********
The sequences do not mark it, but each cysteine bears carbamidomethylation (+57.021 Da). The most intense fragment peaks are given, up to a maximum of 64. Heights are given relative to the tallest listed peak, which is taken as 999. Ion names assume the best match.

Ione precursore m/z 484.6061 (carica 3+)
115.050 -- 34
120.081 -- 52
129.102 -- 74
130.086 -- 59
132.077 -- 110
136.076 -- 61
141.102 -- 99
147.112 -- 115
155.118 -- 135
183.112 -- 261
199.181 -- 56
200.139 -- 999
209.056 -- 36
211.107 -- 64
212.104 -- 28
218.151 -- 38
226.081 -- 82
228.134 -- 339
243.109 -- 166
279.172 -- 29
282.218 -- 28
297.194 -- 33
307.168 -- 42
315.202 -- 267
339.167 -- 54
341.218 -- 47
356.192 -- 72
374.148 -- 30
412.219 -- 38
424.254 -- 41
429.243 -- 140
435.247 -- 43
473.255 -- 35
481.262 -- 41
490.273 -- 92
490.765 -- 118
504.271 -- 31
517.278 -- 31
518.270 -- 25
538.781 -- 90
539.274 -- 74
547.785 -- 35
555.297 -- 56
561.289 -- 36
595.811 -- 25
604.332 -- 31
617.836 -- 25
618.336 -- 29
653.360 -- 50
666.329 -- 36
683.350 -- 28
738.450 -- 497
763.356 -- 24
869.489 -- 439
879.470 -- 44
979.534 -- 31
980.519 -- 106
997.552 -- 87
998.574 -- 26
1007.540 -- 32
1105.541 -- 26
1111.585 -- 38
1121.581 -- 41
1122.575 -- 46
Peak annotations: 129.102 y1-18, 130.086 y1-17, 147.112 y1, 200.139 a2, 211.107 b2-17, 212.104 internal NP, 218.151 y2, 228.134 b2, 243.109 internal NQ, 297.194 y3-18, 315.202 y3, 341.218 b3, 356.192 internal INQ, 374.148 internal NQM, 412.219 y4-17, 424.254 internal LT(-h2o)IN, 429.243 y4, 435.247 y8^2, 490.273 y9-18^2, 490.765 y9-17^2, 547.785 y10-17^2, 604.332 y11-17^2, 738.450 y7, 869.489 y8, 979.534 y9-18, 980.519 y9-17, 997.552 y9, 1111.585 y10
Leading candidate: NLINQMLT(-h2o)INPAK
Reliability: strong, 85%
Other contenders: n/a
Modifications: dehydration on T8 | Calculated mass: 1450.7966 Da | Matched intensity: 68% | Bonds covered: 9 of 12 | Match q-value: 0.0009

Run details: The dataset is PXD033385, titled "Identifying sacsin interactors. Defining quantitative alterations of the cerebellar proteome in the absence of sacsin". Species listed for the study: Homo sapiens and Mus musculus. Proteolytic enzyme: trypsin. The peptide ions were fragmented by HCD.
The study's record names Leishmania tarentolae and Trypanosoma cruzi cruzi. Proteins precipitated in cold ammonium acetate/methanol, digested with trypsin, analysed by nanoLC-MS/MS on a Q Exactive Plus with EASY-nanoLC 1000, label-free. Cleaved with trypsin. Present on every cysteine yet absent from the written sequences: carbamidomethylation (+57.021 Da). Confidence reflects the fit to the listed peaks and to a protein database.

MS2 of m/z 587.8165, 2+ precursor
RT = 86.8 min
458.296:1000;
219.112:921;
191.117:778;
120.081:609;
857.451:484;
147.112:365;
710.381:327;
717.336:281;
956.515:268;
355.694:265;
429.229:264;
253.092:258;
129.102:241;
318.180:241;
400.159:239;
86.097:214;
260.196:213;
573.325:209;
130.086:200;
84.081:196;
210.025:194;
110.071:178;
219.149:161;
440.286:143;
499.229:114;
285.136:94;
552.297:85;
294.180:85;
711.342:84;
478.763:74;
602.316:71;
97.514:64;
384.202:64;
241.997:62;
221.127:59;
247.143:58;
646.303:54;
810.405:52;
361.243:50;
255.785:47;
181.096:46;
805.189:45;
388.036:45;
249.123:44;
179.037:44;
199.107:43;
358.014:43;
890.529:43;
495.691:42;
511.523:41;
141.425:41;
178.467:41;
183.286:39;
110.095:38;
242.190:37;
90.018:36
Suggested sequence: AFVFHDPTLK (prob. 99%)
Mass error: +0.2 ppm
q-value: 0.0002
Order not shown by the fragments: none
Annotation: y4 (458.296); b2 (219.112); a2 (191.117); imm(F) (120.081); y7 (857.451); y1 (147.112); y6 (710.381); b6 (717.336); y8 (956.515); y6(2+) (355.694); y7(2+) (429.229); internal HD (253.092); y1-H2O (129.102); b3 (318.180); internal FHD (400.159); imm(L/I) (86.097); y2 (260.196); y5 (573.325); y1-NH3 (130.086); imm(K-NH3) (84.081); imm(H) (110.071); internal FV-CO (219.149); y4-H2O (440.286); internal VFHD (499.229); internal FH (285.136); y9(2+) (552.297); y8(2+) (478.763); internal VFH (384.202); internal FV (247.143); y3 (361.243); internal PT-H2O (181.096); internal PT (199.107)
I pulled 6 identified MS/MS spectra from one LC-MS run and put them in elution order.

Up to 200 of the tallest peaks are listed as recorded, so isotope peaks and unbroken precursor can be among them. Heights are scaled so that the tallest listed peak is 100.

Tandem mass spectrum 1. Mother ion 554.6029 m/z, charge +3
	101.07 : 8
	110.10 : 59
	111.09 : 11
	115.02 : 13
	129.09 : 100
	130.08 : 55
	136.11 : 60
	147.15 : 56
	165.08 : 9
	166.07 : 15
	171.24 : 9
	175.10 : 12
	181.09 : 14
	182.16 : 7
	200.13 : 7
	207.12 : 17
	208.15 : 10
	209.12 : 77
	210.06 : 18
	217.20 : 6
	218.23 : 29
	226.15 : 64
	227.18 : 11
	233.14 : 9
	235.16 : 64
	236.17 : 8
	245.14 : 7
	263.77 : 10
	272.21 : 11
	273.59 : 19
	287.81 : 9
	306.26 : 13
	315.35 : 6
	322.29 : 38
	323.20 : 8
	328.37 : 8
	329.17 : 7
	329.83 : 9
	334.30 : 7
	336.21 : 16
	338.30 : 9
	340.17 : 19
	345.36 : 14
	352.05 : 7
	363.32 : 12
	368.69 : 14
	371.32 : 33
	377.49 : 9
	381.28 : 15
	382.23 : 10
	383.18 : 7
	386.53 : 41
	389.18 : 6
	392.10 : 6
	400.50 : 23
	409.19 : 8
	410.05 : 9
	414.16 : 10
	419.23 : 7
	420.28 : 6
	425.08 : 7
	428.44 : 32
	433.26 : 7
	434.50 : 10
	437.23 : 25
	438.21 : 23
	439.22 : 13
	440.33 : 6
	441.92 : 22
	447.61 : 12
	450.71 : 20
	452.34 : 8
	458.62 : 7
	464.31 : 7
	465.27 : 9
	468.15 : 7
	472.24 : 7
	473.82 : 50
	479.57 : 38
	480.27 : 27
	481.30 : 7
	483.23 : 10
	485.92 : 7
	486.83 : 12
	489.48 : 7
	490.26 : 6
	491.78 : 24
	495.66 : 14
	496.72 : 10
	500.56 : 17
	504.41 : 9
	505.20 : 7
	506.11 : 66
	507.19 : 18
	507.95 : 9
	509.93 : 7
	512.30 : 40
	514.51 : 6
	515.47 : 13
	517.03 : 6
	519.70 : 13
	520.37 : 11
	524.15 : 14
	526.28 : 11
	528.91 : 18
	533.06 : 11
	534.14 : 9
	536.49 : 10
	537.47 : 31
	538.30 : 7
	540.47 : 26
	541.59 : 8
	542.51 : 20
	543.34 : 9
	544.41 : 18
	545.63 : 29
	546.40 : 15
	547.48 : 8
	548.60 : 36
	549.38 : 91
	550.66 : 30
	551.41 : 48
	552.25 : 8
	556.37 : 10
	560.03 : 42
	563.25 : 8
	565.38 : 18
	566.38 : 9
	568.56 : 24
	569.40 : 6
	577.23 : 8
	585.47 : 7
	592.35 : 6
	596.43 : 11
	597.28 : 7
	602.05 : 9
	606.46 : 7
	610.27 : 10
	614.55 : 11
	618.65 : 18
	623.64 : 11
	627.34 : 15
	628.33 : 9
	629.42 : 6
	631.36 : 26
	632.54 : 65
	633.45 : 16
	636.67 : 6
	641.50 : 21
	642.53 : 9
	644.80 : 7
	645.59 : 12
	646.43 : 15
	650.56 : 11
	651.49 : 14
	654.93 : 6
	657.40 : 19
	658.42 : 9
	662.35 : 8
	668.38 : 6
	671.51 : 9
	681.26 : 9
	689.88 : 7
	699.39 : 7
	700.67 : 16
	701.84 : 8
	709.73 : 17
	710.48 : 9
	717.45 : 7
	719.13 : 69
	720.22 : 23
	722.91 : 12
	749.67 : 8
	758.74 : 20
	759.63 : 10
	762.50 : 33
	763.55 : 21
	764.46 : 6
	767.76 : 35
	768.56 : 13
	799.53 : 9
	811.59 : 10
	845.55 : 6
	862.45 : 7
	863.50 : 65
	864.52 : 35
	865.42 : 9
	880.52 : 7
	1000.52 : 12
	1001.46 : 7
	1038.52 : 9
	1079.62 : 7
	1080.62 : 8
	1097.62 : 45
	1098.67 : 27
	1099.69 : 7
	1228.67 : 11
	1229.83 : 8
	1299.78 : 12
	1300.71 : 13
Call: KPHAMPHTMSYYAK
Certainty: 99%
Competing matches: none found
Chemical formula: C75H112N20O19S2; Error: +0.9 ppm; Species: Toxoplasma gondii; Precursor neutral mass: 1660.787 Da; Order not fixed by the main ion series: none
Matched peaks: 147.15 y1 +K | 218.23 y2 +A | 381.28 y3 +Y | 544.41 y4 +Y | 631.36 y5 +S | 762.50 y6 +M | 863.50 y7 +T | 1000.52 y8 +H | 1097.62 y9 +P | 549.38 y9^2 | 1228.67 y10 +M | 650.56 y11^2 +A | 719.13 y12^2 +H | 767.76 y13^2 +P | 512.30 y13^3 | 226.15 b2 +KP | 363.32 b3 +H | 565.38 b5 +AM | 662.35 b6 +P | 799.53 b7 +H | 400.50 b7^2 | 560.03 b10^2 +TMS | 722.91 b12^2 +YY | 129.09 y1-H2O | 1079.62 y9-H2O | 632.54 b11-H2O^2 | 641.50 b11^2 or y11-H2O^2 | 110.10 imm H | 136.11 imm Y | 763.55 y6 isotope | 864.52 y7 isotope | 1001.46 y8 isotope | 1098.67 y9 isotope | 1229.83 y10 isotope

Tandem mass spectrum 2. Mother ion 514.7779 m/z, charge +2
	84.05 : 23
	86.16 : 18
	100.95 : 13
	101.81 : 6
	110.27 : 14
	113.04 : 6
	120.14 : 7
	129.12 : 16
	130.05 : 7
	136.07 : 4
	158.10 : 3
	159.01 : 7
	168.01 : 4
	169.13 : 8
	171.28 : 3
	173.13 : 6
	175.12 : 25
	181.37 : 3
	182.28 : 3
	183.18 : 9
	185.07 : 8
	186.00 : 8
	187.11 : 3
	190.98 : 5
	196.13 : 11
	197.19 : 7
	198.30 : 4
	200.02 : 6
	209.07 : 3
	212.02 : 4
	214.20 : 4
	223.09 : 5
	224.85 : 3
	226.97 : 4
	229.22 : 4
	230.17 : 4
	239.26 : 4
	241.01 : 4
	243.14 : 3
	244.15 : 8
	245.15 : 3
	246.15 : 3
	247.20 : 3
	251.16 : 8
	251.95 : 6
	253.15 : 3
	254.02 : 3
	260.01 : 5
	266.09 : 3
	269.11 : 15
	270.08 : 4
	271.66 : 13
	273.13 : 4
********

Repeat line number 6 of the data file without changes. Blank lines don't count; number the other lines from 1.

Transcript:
130.086 -- 59